About this Plan
Hornet. Radio control sport model for 1/2A power. Noel Rozelle's Hornet from RCM magazine issue 10-77.
Quote: "How would you like to spend a lot less time building? How would you like to use a pint of fuel on a weekend instead of a gallon? How would you like to go to your flying site and carry everything you need for the day in one hand, unless you carry a six-pack in the other, strictly for balance of course? How would you like to enjoy R/C once again because you're not going to worry about how much it costs you to pursue this hobby, or have the constant threat of an expensive crash hanging over your head?
If you answered yes to the above questions, you're ready for a Hornet.
1/2A flying is really coming into its own lately and there are a lot of reasons why. The reasons above are some, but there are many more. It's really a switch to be able to have a brand new airplane with motor ready to fly for less than thirty bucks and one that finally costs you less in gas than most .60's need for priming and, how aboul this - a small airplane that actually performs, not just stays in the sky and struggles around.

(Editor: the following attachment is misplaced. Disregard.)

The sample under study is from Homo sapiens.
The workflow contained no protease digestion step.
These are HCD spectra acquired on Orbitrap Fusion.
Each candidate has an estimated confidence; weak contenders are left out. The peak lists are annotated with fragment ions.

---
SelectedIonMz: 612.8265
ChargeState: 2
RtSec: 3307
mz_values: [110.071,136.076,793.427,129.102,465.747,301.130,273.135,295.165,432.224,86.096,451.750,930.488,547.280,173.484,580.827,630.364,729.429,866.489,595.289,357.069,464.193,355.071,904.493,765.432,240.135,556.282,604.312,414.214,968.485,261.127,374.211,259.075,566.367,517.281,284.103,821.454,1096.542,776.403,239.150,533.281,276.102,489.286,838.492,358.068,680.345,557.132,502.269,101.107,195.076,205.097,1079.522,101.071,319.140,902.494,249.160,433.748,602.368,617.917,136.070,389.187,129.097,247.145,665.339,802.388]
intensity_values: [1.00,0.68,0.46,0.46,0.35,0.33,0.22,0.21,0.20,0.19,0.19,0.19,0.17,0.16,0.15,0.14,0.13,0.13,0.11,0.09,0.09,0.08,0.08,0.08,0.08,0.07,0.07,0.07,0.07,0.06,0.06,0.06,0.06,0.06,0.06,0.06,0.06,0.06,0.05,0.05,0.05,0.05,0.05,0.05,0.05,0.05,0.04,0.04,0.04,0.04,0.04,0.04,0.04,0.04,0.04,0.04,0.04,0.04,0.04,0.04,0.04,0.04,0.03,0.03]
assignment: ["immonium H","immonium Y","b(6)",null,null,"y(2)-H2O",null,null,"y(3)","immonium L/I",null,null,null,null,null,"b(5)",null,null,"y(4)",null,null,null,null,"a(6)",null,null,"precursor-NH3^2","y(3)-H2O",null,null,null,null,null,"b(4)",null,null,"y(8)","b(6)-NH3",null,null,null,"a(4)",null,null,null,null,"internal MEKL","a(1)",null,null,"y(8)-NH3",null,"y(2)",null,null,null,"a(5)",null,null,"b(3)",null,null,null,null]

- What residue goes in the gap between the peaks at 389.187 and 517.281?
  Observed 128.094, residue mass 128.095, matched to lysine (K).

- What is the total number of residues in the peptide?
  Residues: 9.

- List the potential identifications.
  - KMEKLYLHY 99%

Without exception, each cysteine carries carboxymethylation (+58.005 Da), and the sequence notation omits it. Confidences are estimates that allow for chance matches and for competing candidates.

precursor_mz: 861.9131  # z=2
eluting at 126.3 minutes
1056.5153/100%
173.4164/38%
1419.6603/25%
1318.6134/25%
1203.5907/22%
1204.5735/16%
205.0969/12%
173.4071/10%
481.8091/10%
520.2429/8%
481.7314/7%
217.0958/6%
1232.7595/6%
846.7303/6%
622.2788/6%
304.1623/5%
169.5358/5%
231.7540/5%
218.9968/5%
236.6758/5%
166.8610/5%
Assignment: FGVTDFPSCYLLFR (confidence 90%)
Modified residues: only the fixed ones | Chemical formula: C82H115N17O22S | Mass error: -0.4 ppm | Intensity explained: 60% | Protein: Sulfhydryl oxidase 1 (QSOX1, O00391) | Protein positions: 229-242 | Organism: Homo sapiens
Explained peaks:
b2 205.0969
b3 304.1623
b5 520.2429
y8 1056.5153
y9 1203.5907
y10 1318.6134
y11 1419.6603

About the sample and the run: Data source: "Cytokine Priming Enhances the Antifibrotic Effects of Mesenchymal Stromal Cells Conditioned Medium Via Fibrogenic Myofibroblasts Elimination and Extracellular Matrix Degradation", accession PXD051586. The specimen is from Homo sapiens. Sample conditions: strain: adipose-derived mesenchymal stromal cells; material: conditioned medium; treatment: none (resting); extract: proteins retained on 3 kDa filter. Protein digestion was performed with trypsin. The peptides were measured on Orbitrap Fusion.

Let's go one step further - there are a lot of hot .049 planes around for racing and even some for pattern and most of these do a great job. But what about us knock-around fun-fliers who haven't got the interest in those events? What about the guy who just wants to go out and have a ball with as little fuss and expense as possible, the guy who wants a good flying, stable plane he can give his kid some stick time on without having to build the trainer that he'll probably never get around to anyway?
If you fall into one of the above categories, you're ready for a Hornet. It's a new 1/2A just for the fun of it and no special reason. It has very simple, fast and strong construction. It looks good and it's not cramped for radio space. The wing design gives it a glide you won't believe for setting up those dead stick landings everyone is so scared of on 1/2A's because a lot of small planes have a habit of just falling out of the sky when the fan quits - but not the Hornet.